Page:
“Sorry,” I said, tapping my script. “I get anxious sometimes when I’m talking to people, so for today I wrote out what I was going to say to make it easier. Sometimes I trip up anyway and have to take a second to find my place again.”

“That’s okay!” One of the kids yelled. “That’s called stage fright. I LIKE talking to people and I still get it.”

The next couple minutes were filled with these kiddos reassuring me that it’s okay if I have stage fright, telling me that they have stage fright, and even giving me a couple ideas for coping with it.

Those fifth graders were the best class I’ve ever spoken with and, honestly, that experience has helped me so much. I don’t think I lowered my expectations — I do expect to be able to speak without tripping over myself — but I gave myself space and time to build up to those expectations. I stopped beating myself up if I misspoke. I started to insert a little pause instead of mumbling while I found my words again.

I did take the advice of those fifth grade students. They told me that I’ll get better at it the more I practice. And they told me that it’s still okay to mess up.

Now, I tell my writing students and the kids I work with that you can do anything. You can be anything. And I tell them that it’s okay if they don’t know what they want to do or be yet. It’s okay. Give yourself time to figure it out.

If you have stories to tell but you can’t spell, write them anyway and get someone to help you edit. Don’t let anything hold you back from something that you want to do.

Stories are a human trait. We tell stories, we sing and dance and create art, because that is a form of communication. Humans need to communicate. That is almost an instinct. We need to communicate, and for more than just survival and living. We need to share stories.

I know far too many people who say you have to be good at writing, or singing, or dancing, or art. You have to be good at it if you want to do it.


You have to do it.

That’s it.

If you want to write, then write. And don’t worry about it being good. Just write. Tell the story you want to tell. Don’t know how it ends? Don’t worry about it! I have HUNDREDS of unfinished stories on my hard drive. It’s the best kind of practice there is. You will get stronger at writing with every word you write.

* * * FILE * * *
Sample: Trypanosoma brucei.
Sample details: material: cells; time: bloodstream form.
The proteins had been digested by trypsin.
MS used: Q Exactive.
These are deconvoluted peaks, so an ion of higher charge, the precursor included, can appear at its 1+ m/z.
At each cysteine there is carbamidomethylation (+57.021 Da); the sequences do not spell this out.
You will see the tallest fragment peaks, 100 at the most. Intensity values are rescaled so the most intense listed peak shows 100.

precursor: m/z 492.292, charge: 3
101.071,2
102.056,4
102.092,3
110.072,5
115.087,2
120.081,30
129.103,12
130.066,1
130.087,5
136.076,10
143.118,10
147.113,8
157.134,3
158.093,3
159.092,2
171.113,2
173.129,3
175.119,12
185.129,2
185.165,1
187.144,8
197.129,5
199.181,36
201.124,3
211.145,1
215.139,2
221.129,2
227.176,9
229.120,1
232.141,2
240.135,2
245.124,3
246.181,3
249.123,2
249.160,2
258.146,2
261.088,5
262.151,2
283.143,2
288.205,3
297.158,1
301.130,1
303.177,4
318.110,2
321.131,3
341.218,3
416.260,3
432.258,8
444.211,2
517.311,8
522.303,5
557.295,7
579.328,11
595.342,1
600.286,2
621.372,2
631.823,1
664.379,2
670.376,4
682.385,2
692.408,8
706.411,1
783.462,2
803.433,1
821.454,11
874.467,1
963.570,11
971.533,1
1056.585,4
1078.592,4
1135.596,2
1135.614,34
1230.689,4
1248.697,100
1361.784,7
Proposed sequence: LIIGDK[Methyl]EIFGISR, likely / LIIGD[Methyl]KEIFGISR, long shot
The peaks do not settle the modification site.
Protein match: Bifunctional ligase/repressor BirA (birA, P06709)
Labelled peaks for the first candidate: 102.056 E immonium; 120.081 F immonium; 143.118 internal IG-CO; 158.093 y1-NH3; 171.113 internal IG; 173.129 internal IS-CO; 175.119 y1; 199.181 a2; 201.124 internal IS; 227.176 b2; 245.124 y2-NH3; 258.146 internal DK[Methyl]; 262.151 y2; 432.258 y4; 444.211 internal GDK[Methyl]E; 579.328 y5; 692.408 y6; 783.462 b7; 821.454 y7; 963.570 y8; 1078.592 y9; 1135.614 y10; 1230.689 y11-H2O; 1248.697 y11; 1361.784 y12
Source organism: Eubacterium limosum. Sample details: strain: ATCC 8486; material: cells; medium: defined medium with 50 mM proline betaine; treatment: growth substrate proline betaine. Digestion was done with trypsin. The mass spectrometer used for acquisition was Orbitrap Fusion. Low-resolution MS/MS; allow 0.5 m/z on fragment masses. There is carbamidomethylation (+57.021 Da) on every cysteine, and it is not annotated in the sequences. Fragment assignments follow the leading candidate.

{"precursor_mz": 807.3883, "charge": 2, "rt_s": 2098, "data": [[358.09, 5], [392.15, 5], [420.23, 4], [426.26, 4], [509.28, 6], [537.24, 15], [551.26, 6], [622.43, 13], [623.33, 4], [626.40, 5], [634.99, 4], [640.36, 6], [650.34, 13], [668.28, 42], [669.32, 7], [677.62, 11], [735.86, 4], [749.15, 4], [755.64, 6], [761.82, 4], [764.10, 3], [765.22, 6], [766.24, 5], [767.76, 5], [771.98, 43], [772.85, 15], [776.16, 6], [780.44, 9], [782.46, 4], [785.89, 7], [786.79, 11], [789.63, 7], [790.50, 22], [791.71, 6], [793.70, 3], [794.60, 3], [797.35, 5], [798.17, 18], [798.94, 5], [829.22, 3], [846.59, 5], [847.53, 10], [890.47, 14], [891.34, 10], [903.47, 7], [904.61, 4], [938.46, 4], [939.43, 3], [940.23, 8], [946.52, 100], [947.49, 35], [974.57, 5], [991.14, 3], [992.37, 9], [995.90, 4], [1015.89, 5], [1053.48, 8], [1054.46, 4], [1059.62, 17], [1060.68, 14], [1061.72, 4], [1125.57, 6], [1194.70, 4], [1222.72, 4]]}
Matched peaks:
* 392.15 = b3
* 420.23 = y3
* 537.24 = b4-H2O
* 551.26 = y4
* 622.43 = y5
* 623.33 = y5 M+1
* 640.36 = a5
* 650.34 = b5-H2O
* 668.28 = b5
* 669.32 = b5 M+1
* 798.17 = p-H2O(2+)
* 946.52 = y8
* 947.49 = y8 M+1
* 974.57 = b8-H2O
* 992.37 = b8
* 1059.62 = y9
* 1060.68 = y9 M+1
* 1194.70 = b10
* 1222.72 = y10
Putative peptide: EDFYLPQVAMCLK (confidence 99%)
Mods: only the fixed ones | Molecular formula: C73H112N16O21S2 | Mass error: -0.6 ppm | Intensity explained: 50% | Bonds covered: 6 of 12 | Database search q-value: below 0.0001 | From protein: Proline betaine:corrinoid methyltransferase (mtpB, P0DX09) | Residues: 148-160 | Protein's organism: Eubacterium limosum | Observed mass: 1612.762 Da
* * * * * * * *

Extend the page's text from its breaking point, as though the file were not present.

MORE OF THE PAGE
At the end of the day, the best way to get good at something is to just do it, and do it over and over again. Sometimes you have talents or gifts that make it easier or faster, but you still need practice and repetition to develop and strengthen you.

If you want to write, do it.

If you want to sing, dance, or create art, do it.

Don’t worry about anyone else. If you want to do it, then do it.

We are all made up of stories. Find your voice and tell yours. Even if it’s a story or song or picture that you create in your own head and never share with another person, you will be happier for it.

Originally shared on Facebook on February 10, 2021.

From the Files: It Gets Better

“It does get better.”

Someone told me that a number of years ago when I was really struggling to just slog through the day. My entire world was gray, flat, and lifeless. I could barely handle one day at a time, much less look forward to the future. But someone I knew and trusted told me that it did get better, if I just held on.

You know something?

They were right.

They were absolutely right.

Life is always going to throw curveballs at you. It is always going to be up and down. There will be good days and bad days, and you will cry and laugh and hurt and love. There will always be shadows and darkness.

But healing is possible. You just keep moving forward, one step at a time, and you’ll start to see the sunshine more often. You will begin to feel stronger. You’ll laugh more than you cry and you’ll find that the pain, once so fresh and harsh, is fading into old scars and memory. You will learn to be honest with yourself and you will learn to give yourself grace. You will start to see yourself grow.

There will still be hard times but it will be worth it.